Listen. Because listening’s important:
Hi and welcome to the Re-Enchant Your Life reminder.
Your sacred pause in the day where you’re encouraged to take a moment to stop and tune into your inner wisdom and become present, so that you can reconnect to your personal power and confidently embrace who you’re becoming, as you Re-Enchant Your life and create the change you truly desire.
Today you’re being reminded to examine your beliefs.
You don’t have to experience life the way in which you’ve been told.
Your family, community, groups that you belong to, will have their own ideas, beliefs and stories about how the world operates.
These stories and beliefs are based on their experiences, what they’ve been taught and their expectations of themselves and others.
These beliefs can often be at the core of these groups, and sharing these beliefs bonds them together.
These stories do not have to be yours, and may not be true for you and that’s okay.
Perhaps you’ve heard the following and at some level have internalised them and have them as part of your unconscious story:
Security comes from having the right type of education or career, or being married to a particular type of person.
You have to look a particular way to have success.
Money is the root of all evil.
The starving artist.
X type of people are bad.
Y type of people are lazy.
Z type of people can’t be trusted.
The world owes you nothing, you have to work hard to get what you want.
The good guy comes last.
But perhaps you want to be an abundantly wealthy self-taught, unmarried, artist who is kind and generous to all that you know.
If you run the previous stories and allow other people’s beliefs and expectations to dictate your experience of life, it’s unlikely, or will be very hard, to achieve your own definition of success as the generous, abundantly wealthy, unmarried, artist.
Once you recognise the stories that you’ve been taught and influenced by, you can let them go and replace them, or be open to replacing them with your own experiences and beliefs.
In this very moment, just pause and take a breath, as you re-write your own beliefs about life.
Today’s SHEro Action:
Today’s SHEro action is to explore the beliefs that you take for granted.
Money and love are two very charged patterns of belief to explore.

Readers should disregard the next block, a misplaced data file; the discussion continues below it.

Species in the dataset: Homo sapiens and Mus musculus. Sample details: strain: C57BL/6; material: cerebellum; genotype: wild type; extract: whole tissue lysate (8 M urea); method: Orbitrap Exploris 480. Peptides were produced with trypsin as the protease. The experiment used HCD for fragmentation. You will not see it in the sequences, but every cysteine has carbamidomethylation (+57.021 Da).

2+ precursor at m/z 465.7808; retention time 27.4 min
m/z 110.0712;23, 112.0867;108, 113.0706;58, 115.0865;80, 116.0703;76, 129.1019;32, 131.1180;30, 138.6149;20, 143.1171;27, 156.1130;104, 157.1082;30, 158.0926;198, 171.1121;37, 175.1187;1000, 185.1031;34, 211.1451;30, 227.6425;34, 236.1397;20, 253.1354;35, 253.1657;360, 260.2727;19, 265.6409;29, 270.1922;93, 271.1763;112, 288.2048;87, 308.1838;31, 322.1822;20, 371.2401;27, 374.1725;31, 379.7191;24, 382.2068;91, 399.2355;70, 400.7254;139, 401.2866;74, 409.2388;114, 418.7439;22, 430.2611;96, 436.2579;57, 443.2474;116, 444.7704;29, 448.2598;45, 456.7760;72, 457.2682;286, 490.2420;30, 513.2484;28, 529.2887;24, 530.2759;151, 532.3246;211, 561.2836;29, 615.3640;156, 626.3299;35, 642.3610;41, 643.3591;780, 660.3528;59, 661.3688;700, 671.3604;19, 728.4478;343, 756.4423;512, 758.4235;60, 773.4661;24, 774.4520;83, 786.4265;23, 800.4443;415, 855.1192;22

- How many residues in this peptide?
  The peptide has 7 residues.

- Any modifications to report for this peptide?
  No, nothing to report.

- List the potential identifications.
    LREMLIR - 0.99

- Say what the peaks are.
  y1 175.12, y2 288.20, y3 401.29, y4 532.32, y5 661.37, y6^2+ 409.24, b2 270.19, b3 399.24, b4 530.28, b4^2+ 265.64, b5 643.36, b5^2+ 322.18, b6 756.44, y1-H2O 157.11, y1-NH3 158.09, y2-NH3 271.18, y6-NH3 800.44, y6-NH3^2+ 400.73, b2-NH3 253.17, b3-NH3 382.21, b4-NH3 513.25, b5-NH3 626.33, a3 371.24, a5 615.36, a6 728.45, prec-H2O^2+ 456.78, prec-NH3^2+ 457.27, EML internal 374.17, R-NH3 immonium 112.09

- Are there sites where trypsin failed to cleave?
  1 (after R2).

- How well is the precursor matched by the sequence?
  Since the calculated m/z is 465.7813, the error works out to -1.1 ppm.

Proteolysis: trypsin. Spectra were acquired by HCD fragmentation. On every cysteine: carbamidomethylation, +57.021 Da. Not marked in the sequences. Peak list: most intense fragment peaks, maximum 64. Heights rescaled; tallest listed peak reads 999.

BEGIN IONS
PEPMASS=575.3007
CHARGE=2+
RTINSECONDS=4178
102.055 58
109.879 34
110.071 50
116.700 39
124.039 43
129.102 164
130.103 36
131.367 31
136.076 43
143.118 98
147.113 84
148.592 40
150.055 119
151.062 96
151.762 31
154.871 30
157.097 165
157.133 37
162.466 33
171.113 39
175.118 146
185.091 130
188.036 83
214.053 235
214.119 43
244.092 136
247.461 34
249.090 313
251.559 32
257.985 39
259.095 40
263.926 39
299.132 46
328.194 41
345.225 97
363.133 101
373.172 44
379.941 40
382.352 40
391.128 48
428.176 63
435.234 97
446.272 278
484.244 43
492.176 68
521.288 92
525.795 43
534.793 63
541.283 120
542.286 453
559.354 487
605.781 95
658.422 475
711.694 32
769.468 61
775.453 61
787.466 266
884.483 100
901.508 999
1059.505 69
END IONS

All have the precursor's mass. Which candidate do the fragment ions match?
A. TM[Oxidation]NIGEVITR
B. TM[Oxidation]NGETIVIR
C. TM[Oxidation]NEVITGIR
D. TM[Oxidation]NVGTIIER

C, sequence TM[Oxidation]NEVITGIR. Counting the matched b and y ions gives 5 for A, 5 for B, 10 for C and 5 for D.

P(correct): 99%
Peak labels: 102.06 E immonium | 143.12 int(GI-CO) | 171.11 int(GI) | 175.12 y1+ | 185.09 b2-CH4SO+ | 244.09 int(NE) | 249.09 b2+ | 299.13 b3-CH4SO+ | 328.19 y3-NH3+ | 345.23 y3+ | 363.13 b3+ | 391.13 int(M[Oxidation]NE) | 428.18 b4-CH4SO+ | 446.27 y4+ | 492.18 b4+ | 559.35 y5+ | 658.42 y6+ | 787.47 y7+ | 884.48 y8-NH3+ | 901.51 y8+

What do you believe to be true about money or love?
What were the stories, or phrases that your family, community, or groups, commonly shared about these topics?
Do you truly agree with them?
Are these your experiences too?
Do you still want these to be your stories and experiences? And of course, ‘Yes’ is a great answer too if they support, nourish you and cause no harm, intended or otherwise, to others.
But if it’s a ‘No’, start looking for stories and beliefs that re-enforce your new beliefs.
Pause, and take a breath. As you experience life in your own way.
“I choose to experience life in my own way”
I’ll see you tomorrow for your daily reminder to Re-Enchant Your Life with me, Rebecca-Anuwen,
In the meantime, enjoy creating your own experiences on Your SHEro’s Journey!
I shared in yesterday’s reminder how when I stopped drinking my parents thought I’d joined a cult.
Drinking was so much a part of their culture and identity, they didn’t understand how someone could choose that path when it wasn’t for health reasons.
One of the things that I was constantly asked, especially by my Step-Dad was ‘How do you socialise?’
I always thought that was an odd question, as there are so many other ways to socialise that don’t involve drinking, or if I was out and alcohol was being served, I just chose to drink something different.
Back then sometimes it made others feel uncomfortable, but I never did, I was clear on my choices and my why.
Often heard ‘oh one won’t hurt’. So, I started using the excuse that I was driving, and that was more acceptable for people.
These days, people don’t really notice when people don’t drink, or choose not to.
But I recently found out that my Step-Dad had stopped drinking.
My first petty thought was ‘well how do you socialise?’
But actually, my real thought was ‘go him, that’s fantastic’. He still goes to the pub regularly to see all his friends, but he chooses a soft drink over the decades of beer and whiskey.
The moral of the story really is, that no matter your age, no matter how ingrained a habit is, no matter how long you held a belief, it’s never too late to change your story.